Antibiotics, a double-edged sword when managing skin disease
The effects of antibiotics on the skin microbiota have been studied mainly in the context of acne treatment. They may lead to several adverse outcomes including microbiota disruption, bacterial resistance and a risk of further infections hitting the skin or other body sites.
About this article
Long regarded mainly as a source of infection, the human skin microbiota is nowadays commonly accepted as an important driver of health and wellbeing.1 By promoting immune responses and defense, it plays a key role in tissue repair and barrier functions by inhibiting colonization or infection by opportunistic pathogens.2
To each skin site, its own microbiota
The skin microbiota harbors millions of bacteria, as well as fungi and viruses in lower relative abundances. Corynebacterium, Cutibacterium (formerly known as Propionibacterium), Staphylococcus, Micrococcus, Actinomyces, Streptococcus and Prevotella are the most common genera of bacteria encountered on the human skin.3 However, the relative abundance of bacterial taxa greatly depends on the local microenvironment of the particular piece of skin being considered, and especially on its physiological characteristics, i.e., whether it is sebaceous, moist or dry. Hence lipophilic Cutibacterium species dominate sebaceous sites while Staphylococcus and Corynebacterium species are particularly abundant in moist areas.4
From physiology to pathology, the ambivalent role of C. acnes
The aerotolerant anaerobe C. acnes is one of the most abundant bacterial species in the skin microbiota. It has been implicated in acne, a chronic inflammatory disorder of the skin with complex pathogenesis.5 In contrast with previous thinking, recent studies indicate that C. acnes hyperproliferation is not the only factor implicated in the development of acne.6 In fact, a loss of balance between the different C. acnes strains, together with a dysbiosis of the skin microbiota will trigger acne.6 Moreover, interactions between S. epidermidis and C. acnes are of critical importance in the regulation of skin homeostasis: S. epidermidis inhibits C. acnes growth and skin inflammation. In turn, C. acnes, by secreting propionic acid which participates, among other things, in maintaining the pilosebaceous follicle acidic pH, inhibits the development of S. epidermidis. Malassezia, the most abundant skin fungus is also thought to play a role in refractory acne by recruiting immune cells, though its involvement needs to be further explored.6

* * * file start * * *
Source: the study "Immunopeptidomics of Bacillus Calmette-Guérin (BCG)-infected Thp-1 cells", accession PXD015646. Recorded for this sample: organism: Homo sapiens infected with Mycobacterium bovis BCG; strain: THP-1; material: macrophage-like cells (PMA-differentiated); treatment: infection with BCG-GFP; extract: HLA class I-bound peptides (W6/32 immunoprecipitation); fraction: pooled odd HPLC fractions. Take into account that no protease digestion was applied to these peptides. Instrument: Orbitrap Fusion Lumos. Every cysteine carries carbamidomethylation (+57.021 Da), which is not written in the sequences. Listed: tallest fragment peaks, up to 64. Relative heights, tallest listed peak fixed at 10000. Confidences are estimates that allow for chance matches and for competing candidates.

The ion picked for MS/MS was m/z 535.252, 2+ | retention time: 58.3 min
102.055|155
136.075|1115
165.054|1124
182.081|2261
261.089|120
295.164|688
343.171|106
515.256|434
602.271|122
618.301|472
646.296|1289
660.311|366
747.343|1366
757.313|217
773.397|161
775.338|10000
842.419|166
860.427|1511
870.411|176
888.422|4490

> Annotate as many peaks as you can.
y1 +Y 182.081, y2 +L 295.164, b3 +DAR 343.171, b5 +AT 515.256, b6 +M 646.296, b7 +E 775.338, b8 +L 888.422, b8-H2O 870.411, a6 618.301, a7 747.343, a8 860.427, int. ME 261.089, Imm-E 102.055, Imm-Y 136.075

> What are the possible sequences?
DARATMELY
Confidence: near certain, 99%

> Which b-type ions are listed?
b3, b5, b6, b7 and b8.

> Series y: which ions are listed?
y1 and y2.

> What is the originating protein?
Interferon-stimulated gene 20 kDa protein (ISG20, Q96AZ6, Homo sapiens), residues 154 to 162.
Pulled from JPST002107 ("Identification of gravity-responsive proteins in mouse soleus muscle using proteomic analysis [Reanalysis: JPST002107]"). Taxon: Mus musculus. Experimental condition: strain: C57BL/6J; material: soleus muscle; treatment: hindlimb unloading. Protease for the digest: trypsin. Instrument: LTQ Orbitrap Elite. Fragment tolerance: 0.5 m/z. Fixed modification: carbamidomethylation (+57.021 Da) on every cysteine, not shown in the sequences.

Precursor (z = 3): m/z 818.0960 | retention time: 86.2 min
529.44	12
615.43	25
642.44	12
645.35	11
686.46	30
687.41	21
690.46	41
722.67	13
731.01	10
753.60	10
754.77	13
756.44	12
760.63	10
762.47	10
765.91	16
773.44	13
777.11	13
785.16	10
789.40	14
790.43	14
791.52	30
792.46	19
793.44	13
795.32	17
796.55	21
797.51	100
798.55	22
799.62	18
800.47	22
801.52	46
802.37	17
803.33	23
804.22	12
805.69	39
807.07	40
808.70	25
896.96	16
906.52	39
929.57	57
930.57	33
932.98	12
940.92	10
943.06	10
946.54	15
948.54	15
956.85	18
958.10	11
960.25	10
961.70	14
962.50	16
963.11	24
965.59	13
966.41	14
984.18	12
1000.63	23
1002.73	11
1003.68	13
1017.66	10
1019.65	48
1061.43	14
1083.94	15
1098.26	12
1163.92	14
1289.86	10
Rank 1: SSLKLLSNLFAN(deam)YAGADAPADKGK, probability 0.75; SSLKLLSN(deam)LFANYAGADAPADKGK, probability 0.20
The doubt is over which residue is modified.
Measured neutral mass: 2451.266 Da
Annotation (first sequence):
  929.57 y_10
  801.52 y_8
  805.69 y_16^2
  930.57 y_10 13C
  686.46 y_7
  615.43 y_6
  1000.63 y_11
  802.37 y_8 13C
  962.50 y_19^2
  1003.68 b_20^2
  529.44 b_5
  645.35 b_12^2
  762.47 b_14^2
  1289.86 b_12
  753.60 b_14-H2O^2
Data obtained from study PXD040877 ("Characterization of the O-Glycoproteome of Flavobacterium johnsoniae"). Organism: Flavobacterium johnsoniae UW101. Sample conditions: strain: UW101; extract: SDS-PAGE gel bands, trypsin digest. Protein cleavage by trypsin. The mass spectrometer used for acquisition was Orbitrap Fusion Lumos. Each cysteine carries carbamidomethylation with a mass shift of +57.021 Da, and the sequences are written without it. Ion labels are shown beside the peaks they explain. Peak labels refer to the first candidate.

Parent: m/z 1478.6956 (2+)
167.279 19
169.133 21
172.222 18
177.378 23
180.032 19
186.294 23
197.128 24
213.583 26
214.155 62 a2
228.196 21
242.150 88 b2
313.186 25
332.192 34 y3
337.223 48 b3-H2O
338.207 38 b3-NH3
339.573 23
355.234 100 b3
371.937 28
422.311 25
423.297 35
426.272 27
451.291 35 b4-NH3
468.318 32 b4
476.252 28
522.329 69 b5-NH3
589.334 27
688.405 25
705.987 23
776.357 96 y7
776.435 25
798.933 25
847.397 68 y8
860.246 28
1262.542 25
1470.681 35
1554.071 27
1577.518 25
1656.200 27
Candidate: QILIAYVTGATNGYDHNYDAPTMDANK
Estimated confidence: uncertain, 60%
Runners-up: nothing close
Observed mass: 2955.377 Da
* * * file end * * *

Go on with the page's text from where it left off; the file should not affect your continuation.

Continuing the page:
Antibiotics in atopic dermatitis: friend or foe?
In atopic dermatitis (AD), patients display skin microbiota dysbiosis characterized by an overgrowth of Staphylococcus aureus, which is thought to play a decisive role in the manifestation of AD.14 Though antibiotic treatments have not demonstrated any efficacy in managing AD15 and though they are liable to induce bacterial resistance and result in a deleterious impact on skin commensals,14,16 they are nevertheless commonly used.
Acne treatment, an important source of antibiotic resistance
Despite being used routinely to treat acne, topical and oral antibiotics have proved to be problematic in several ways. A first concern expressed by experts is the disruption to the skin microbiota, although precise data on the subject remain scarce. In this vein, a recent longitudinal study compared the cheek microbiota of 20 acne patients before and after six weeks of oral doxycycline therapy. Interestingly, antibiotic exposure was associated with an increase in bacterial diversity; according to the authors, this could be due to a diminished colonization by C. acnes, which would liberate space to allow the growth of other bacteria.7